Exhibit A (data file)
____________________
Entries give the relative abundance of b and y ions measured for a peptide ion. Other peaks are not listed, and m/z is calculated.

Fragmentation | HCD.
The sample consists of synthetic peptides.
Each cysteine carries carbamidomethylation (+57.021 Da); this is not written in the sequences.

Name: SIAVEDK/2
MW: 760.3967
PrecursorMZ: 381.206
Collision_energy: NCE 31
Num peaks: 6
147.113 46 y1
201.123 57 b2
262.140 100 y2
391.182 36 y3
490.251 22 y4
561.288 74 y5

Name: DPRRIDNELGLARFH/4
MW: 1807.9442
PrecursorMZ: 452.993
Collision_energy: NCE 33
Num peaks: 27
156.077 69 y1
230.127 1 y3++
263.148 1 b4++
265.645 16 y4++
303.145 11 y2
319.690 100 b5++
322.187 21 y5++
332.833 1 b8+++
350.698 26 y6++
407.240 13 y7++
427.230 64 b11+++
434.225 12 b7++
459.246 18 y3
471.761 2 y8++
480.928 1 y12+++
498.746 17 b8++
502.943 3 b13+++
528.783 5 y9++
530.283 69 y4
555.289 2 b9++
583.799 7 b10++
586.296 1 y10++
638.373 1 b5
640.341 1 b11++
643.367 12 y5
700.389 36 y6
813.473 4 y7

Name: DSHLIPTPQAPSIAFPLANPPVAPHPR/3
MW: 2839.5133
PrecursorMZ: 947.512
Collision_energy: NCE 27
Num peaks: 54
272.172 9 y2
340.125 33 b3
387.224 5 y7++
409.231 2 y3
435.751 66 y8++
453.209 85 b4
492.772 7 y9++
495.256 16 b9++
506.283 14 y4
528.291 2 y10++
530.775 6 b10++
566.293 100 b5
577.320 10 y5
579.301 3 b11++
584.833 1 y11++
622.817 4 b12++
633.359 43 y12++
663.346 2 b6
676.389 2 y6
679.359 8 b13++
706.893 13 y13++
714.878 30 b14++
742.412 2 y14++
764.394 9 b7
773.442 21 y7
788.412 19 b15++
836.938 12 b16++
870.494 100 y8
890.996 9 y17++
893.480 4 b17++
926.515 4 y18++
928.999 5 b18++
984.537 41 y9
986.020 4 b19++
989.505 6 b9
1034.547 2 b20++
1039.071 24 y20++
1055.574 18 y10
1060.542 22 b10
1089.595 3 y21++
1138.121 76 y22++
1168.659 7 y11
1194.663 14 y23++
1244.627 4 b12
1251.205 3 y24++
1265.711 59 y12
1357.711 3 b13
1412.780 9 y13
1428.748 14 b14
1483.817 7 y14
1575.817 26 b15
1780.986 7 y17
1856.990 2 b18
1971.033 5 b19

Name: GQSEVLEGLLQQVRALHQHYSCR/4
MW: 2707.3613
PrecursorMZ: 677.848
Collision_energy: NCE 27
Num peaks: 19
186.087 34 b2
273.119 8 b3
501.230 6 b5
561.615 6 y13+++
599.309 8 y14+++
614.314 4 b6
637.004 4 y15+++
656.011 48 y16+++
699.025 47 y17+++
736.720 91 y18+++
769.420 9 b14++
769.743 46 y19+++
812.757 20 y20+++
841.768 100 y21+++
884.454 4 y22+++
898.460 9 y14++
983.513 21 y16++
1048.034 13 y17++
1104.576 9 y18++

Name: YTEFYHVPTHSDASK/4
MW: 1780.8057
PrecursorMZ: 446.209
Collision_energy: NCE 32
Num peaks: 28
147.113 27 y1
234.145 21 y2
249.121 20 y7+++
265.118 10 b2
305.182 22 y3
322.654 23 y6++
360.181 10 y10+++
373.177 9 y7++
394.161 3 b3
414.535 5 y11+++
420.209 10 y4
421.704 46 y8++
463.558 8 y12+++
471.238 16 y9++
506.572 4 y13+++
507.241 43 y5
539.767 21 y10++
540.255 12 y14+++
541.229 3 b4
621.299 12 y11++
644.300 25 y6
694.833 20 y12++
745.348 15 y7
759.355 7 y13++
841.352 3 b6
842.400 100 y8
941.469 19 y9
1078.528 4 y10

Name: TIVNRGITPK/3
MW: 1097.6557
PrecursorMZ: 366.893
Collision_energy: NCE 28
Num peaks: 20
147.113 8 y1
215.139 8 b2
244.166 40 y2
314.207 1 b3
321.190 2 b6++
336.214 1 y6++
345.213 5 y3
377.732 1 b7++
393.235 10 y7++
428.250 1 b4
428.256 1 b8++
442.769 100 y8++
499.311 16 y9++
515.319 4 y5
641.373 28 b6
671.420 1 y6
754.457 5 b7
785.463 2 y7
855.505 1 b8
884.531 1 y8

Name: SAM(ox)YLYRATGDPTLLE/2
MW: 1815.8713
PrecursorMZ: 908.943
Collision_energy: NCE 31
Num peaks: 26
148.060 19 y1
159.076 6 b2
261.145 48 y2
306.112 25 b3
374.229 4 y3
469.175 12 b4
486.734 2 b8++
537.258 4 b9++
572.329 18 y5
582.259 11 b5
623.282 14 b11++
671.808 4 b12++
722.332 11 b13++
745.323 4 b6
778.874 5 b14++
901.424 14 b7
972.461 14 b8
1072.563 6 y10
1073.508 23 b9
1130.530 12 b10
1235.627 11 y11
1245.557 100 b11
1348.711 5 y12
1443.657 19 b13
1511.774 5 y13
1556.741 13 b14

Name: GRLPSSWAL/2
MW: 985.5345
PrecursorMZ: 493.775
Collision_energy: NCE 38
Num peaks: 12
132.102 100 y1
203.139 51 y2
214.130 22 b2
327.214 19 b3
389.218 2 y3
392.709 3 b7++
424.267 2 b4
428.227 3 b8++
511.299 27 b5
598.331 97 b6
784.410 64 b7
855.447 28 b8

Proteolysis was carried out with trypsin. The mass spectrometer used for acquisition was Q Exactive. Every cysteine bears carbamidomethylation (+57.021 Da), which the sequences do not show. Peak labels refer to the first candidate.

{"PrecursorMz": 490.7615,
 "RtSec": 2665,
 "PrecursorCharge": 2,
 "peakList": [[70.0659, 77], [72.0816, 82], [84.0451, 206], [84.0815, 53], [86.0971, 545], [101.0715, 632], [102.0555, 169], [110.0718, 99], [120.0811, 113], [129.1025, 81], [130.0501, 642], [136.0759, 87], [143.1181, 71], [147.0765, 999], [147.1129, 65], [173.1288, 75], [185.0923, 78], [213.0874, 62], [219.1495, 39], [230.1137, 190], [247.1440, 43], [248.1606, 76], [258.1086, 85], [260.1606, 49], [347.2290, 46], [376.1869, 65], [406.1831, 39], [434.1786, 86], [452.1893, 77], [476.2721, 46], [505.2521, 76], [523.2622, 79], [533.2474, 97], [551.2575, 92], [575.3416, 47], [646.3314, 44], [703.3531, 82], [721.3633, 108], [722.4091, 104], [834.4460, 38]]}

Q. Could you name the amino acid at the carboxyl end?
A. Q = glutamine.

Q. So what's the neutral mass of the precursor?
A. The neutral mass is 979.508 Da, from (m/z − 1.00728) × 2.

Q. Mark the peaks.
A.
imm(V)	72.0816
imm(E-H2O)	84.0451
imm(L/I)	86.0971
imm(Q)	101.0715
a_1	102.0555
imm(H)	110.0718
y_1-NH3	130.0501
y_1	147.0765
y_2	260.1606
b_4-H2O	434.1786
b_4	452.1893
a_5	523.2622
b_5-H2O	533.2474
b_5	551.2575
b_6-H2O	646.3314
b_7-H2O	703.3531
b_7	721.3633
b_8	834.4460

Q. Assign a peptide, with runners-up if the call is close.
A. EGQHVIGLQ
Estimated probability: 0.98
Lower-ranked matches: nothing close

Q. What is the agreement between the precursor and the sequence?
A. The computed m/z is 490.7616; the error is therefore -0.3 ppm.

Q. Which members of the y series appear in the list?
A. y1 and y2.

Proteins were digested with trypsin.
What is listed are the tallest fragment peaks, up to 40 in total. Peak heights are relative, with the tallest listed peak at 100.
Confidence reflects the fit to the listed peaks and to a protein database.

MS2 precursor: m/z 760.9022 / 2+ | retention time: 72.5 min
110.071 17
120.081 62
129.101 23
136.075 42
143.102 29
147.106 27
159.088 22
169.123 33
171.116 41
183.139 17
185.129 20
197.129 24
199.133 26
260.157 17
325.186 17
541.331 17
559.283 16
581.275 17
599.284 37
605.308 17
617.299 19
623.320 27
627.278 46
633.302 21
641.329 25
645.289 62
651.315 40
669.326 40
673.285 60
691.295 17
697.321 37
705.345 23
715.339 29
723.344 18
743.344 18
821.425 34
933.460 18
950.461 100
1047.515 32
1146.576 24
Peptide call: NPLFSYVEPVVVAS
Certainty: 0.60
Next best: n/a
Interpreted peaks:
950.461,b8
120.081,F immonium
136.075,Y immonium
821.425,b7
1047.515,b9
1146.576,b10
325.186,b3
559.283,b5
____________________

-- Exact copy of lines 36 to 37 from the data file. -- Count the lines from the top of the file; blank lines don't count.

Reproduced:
498.746 17 b8++
502.943 3 b13+++